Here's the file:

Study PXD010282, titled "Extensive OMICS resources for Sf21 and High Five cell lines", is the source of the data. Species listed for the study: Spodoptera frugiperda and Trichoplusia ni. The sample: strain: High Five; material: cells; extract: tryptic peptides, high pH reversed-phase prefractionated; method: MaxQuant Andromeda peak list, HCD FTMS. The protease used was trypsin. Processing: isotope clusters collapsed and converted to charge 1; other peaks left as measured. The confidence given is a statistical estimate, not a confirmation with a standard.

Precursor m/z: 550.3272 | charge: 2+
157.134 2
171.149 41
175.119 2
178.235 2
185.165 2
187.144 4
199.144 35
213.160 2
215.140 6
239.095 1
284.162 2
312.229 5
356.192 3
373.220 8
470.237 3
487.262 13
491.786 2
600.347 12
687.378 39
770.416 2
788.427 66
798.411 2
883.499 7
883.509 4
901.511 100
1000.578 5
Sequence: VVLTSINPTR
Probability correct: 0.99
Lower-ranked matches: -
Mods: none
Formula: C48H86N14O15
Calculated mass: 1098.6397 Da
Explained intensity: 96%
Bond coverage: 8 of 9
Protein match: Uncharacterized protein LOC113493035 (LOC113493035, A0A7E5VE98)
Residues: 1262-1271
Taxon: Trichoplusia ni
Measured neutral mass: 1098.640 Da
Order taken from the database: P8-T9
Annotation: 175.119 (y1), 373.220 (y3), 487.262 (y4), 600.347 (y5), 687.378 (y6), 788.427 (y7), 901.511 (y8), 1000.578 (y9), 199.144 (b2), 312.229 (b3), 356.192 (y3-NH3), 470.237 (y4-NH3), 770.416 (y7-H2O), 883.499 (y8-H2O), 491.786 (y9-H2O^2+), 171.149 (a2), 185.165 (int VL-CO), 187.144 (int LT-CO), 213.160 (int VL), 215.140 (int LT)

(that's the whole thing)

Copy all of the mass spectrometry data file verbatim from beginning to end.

Study PXD010282, titled "Extensive OMICS resources for Sf21 and High Five cell lines", is the source of the data. Species listed for the study: Spodoptera frugiperda and Trichoplusia ni. The sample: strain: High Five; material: cells; extract: tryptic peptides, high pH reversed-phase prefractionated; method: MaxQuant Andromeda peak list, HCD FTMS. The protease used was trypsin. Processing: isotope clusters collapsed and converted to charge 1; other peaks left as measured. The confidence given is a statistical estimate, not a confirmation with a standard.

Precursor m/z: 550.3272 | charge: 2+
157.134 2
171.149 41
175.119 2
178.235 2
185.165 2
187.144 4
199.144 35
213.160 2
215.140 6
239.095 1
284.162 2
312.229 5
356.192 3
373.220 8
470.237 3
487.262 13
491.786 2
600.347 12
687.378 39
770.416 2
788.427 66
798.411 2
883.499 7
883.509 4
901.511 100
1000.578 5
Sequence: VVLTSINPTR
Probability correct: 0.99
Lower-ranked matches: -
Mods: none
Formula: C48H86N14O15
Calculated mass: 1098.6397 Da
Explained intensity: 96%
Bond coverage: 8 of 9
Protein match: Uncharacterized protein LOC113493035 (LOC113493035, A0A7E5VE98)
Residues: 1262-1271
Taxon: Trichoplusia ni
Measured neutral mass: 1098.640 Da
Order taken from the database: P8-T9
Annotation: 175.119 (y1), 373.220 (y3), 487.262 (y4), 600.347 (y5), 687.378 (y6), 788.427 (y7), 901.511 (y8), 1000.578 (y9), 199.144 (b2), 312.229 (b3), 356.192 (y3-NH3), 470.237 (y4-NH3), 770.416 (y7-H2O), 883.499 (y8-H2O), 491.786 (y9-H2O^2+), 171.149 (a2), 185.165 (int VL-CO), 187.144 (int LT-CO), 213.160 (int VL), 215.140 (int LT)